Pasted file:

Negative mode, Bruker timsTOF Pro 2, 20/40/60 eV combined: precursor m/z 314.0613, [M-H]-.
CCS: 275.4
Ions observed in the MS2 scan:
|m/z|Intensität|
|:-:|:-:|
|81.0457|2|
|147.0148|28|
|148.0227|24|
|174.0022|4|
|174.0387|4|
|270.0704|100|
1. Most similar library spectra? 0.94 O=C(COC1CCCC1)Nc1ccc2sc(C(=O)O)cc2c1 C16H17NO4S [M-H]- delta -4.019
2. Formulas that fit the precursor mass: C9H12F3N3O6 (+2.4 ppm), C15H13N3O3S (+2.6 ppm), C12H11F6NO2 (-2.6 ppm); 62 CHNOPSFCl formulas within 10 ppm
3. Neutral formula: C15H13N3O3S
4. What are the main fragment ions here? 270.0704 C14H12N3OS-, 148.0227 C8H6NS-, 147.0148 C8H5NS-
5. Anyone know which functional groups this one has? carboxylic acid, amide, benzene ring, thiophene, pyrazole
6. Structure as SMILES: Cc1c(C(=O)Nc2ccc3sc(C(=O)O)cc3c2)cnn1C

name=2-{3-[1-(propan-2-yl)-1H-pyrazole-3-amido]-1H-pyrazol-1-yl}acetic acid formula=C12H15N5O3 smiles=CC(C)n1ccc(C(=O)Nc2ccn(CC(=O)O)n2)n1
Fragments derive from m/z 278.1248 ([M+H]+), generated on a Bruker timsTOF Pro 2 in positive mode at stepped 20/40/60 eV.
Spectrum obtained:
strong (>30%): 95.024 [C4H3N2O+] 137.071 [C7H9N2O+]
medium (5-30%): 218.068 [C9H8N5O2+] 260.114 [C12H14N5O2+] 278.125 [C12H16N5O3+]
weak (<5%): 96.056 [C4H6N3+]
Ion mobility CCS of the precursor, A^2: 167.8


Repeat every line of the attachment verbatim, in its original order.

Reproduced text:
Negative mode, Bruker timsTOF Pro 2, 20/40/60 eV combined: precursor m/z 314.0613, [M-H]-.
CCS: 275.4
Ions observed in the MS2 scan:
|m/z|Intensität|
|:-:|:-:|
|81.0457|2|
|147.0148|28|
|148.0227|24|
|174.0022|4|
|174.0387|4|
|270.0704|100|
1. Most similar library spectra? 0.94 O=C(COC1CCCC1)Nc1ccc2sc(C(=O)O)cc2c1 C16H17NO4S [M-H]- delta -4.019
2. Formulas that fit the precursor mass: C9H12F3N3O6 (+2.4 ppm), C15H13N3O3S (+2.6 ppm), C12H11F6NO2 (-2.6 ppm); 62 CHNOPSFCl formulas within 10 ppm
3. Neutral formula: C15H13N3O3S
4. What are the main fragment ions here? 270.0704 C14H12N3OS-, 148.0227 C8H6NS-, 147.0148 C8H5NS-
5. Anyone know which functional groups this one has? carboxylic acid, amide, benzene ring, thiophene, pyrazole
6. Structure as SMILES: Cc1c(C(=O)Nc2ccc3sc(C(=O)O)cc3c2)cnn1C

name=2-{3-[1-(propan-2-yl)-1H-pyrazole-3-amido]-1H-pyrazol-1-yl}acetic acid formula=C12H15N5O3 smiles=CC(C)n1ccc(C(=O)Nc2ccn(CC(=O)O)n2)n1
Fragments derive from m/z 278.1248 ([M+H]+), generated on a Bruker timsTOF Pro 2 in positive mode at stepped 20/40/60 eV.
Spectrum obtained:
strong (>30%): 95.024 [C4H3N2O+] 137.071 [C7H9N2O+]
medium (5-30%): 218.068 [C9H8N5O2+] 260.114 [C12H14N5O2+] 278.125 [C12H16N5O3+]
weak (<5%): 96.056 [C4H6N3+]
Ion mobility CCS of the precursor, A^2: 167.8